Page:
The government acknowledges this possibility. The Kaiser article reports that Seema Verma, head of the Centers for Medicare & Medicaid Services, believes “that between 100,000 and 200,000 ‘healthy people’ now buying insurance through those federal exchanges would switch to the short-term plans, as well as others who are now uninsured.”

It’s great that healthy individuals might find a more affordable option, but if they drop their individual market coverage that will drive up premiums for less healthy individuals who do not qualify for a short-term plan. For that reason, opponents worry that expanding short-term coverage could do more harm than good.

How your clients can benefit

While it is possible that increasing the maximum length of short term plans from three months to 12 months could ultimately harm the individual market in the states with laws that allow it, we have to acknowledge the fact that individual health insurance rates are already way too high. We already have adverse selection in the individual market. We already have high out-of-pocket costs and shrinking provider networks and skyrocketing premiums. We already have significant problems that need to be fixed. If the individual market goes further downhill, short-term coverage might be a contributing factor, but certainly will not be the only reason or even the primary reason.

The fact is that your clients are in need of solutions, and a certain percentage of them could benefit from this new option to purchase a lower-cost plan outside of the individual market. With a term up to 12 months, these policies will allow healthy individuals to purchase coverage that will protect their families from big, unexpected claims throughout the year. And if a condition does arise during the 12-month term that would prevent them from applying for a new standard issue short-term plan, they can purchase guaranteed-issue ACA-qualified coverage in the individual market during the annual open enrollment period.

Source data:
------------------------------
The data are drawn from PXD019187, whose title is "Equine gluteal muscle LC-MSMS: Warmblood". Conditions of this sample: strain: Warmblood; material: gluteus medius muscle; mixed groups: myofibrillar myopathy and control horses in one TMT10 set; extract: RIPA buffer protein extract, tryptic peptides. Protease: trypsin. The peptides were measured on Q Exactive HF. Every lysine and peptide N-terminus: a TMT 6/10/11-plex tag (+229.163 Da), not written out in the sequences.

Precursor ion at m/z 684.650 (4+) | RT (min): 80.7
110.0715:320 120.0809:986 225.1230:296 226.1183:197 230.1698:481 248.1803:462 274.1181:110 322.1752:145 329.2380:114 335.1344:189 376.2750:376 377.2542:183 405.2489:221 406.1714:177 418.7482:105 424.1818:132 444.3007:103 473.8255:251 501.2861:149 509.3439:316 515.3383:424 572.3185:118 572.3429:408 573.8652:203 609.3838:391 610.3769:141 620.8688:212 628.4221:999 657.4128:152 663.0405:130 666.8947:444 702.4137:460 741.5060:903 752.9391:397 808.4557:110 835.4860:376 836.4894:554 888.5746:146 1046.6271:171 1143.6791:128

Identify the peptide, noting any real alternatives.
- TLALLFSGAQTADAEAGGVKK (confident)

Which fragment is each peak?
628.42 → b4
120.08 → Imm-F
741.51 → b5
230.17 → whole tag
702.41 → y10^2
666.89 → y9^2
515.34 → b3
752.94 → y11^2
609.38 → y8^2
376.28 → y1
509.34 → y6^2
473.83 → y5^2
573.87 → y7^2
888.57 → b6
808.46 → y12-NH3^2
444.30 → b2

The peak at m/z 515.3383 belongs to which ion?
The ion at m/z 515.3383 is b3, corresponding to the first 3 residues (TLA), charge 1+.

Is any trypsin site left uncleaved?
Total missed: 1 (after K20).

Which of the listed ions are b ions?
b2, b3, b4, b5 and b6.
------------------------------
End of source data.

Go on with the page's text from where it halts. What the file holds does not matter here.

Put simply, these short-term plans will be a great alternative for some of your clients, so this is a solution you should be discussing with those who might qualify. Be sure to mention that the plans will not exempt people from the individual mandate penalty, but also remind them that the penalty goes away in 2019.

Comment Period and Timing

Keep in mind that this is just a proposed rule at this point. We are now in a 60-day comment period that will end April 23, 2018. After the comment period, HHS will consider the comments, make any necessary changes, and likely issue a final rule. The change, if finalized, will be effective 60 days after publication of the final rule.

Specifically, the Departments are seeking comments about “the conditions under which issuers should be able to allow short-term, limited-duration insurance to continue for 12 months or longer with the issuer's consent.” In other words, while the terms would be limited to less than twelve months, consumers might be able to apply for a new coverage term when the original term expires.

AHCP will keep an eye on the proposed rule and will let you know when the rule is finalized and you can begin selling extended short-term plans.